16 best things to do in Austin
As one of the fastest growing cities in the USA, Austin is thriving. Outdoor enthusiasts are spoilt for choice with a wealth of public parks and lakes providing hiking trails, kayaking and beautiful views under the Texas sun. When you need some relief from the heat, there is a wealth of galleries, museums, music venues, bars and restaurants just waiting to welcome you.
Austin's quirky indie spirit is a big part of its attraction to visitors and the open-armed welcome you get from the locals is why so many people never leave. There's something fun to do in Austin no matter when you visit – here's our guide to the best things to do in the city.
1. Continental Club
Considered Austin's preeminent music venue, there's no passive toe-tapping here. The dance floor at this 1950s-era lounge is always swinging with some of the city's best local acts. On most Monday nights you can catch local legend Dale Watson and his Lone Stars serenading the crowd with their country and western tunes. The Continental Gallery upstairs houses a regularly changed collection of artwork and sometimes hosts intimate live music sessions. It has a hidden-away speakeasy vibe and you can catch some incredible jazz and soul performances up close and personal.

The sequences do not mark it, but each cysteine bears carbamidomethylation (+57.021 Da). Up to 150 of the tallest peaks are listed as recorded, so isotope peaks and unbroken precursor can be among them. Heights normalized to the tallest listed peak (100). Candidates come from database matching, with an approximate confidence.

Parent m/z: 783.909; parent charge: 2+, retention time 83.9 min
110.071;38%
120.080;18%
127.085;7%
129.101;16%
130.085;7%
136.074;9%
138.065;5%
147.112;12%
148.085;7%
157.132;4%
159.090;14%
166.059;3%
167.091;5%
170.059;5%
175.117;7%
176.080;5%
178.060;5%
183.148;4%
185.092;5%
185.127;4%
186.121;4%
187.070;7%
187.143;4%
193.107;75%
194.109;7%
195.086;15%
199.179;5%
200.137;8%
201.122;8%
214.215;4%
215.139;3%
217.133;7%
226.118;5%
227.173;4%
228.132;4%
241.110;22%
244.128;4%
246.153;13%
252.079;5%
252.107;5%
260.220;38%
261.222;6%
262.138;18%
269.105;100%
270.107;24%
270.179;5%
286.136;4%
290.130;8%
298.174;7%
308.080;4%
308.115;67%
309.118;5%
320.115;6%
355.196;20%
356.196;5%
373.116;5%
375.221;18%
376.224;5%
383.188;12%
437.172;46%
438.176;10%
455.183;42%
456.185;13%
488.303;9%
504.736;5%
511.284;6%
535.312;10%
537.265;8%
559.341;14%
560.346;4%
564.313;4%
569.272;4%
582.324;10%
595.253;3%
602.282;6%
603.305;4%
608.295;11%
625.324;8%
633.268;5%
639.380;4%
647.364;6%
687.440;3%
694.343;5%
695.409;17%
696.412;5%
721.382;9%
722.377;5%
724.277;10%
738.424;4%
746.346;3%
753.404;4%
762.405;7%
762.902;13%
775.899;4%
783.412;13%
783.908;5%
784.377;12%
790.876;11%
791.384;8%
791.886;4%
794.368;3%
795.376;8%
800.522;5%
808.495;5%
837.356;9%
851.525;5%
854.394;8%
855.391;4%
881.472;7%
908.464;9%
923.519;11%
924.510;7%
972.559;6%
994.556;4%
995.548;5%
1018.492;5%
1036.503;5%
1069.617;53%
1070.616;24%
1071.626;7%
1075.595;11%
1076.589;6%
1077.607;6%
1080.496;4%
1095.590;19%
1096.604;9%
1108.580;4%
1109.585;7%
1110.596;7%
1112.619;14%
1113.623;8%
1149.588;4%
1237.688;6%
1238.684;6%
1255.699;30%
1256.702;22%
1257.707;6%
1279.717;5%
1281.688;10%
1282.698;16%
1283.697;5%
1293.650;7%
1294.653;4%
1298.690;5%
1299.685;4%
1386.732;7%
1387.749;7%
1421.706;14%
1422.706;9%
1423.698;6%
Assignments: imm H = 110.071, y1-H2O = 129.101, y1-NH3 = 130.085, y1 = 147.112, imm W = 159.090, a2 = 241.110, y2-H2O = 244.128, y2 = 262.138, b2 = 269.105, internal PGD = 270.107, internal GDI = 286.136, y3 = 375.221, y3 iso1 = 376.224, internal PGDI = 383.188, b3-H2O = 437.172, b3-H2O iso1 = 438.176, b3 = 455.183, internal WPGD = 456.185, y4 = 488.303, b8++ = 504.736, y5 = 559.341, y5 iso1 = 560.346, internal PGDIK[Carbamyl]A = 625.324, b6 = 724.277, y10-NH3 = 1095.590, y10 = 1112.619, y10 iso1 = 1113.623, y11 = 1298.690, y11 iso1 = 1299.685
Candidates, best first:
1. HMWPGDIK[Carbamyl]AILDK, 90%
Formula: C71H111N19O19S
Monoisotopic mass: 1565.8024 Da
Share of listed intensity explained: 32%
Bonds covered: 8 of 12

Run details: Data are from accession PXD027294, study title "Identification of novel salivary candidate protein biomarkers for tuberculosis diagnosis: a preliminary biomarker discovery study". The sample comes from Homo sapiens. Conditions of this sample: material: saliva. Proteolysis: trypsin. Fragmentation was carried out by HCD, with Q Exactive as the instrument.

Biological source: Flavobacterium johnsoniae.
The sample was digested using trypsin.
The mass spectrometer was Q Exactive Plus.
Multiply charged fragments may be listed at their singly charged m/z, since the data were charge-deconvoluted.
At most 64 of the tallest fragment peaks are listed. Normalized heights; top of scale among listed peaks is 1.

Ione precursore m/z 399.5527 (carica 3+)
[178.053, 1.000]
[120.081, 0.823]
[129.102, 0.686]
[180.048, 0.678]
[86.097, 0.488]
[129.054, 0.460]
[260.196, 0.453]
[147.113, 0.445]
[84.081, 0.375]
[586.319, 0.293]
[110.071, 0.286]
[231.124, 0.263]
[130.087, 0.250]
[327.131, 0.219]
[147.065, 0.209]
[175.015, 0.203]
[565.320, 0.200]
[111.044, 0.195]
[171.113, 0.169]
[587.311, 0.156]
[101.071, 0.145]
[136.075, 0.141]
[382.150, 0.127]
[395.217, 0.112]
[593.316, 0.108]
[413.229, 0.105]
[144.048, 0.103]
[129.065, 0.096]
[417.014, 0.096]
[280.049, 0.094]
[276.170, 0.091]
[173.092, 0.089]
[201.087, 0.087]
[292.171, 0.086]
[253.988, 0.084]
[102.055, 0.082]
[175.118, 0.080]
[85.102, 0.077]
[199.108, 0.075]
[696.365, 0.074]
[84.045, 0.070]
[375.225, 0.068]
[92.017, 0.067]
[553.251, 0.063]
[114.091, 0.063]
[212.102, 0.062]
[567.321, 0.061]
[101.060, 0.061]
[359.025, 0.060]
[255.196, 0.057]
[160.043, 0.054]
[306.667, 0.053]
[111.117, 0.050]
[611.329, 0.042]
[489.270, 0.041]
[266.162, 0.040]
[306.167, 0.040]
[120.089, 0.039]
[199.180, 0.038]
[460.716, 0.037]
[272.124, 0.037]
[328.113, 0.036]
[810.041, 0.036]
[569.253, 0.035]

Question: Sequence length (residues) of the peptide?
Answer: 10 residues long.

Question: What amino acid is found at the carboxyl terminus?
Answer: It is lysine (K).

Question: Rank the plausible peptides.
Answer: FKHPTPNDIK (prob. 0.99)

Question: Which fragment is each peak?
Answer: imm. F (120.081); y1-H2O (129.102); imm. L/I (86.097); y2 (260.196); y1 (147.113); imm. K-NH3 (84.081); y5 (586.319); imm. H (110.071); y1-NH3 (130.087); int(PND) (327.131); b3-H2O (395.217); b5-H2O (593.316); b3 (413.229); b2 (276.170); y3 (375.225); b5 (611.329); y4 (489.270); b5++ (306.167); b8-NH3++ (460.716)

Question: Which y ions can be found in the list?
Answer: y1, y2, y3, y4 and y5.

2. Blanton Museum of Art
A big university with a big endowment is bound to have a big art collection, and now, finally, it has a suitable building to show it off properly. With one of the best university art collections in the USA, the Blanton showcases a variety of styles. It doesn't go very deeply into any of them, but then again you're bound to find something of interest. Especially striking is the permanent installation of Missao/Missoes (How to Build Cathedrals) – which involves 600,000 pennies, 800 communion wafers and 2000 cattle bones.
3. Bat Colony at Congress Avenue Bridge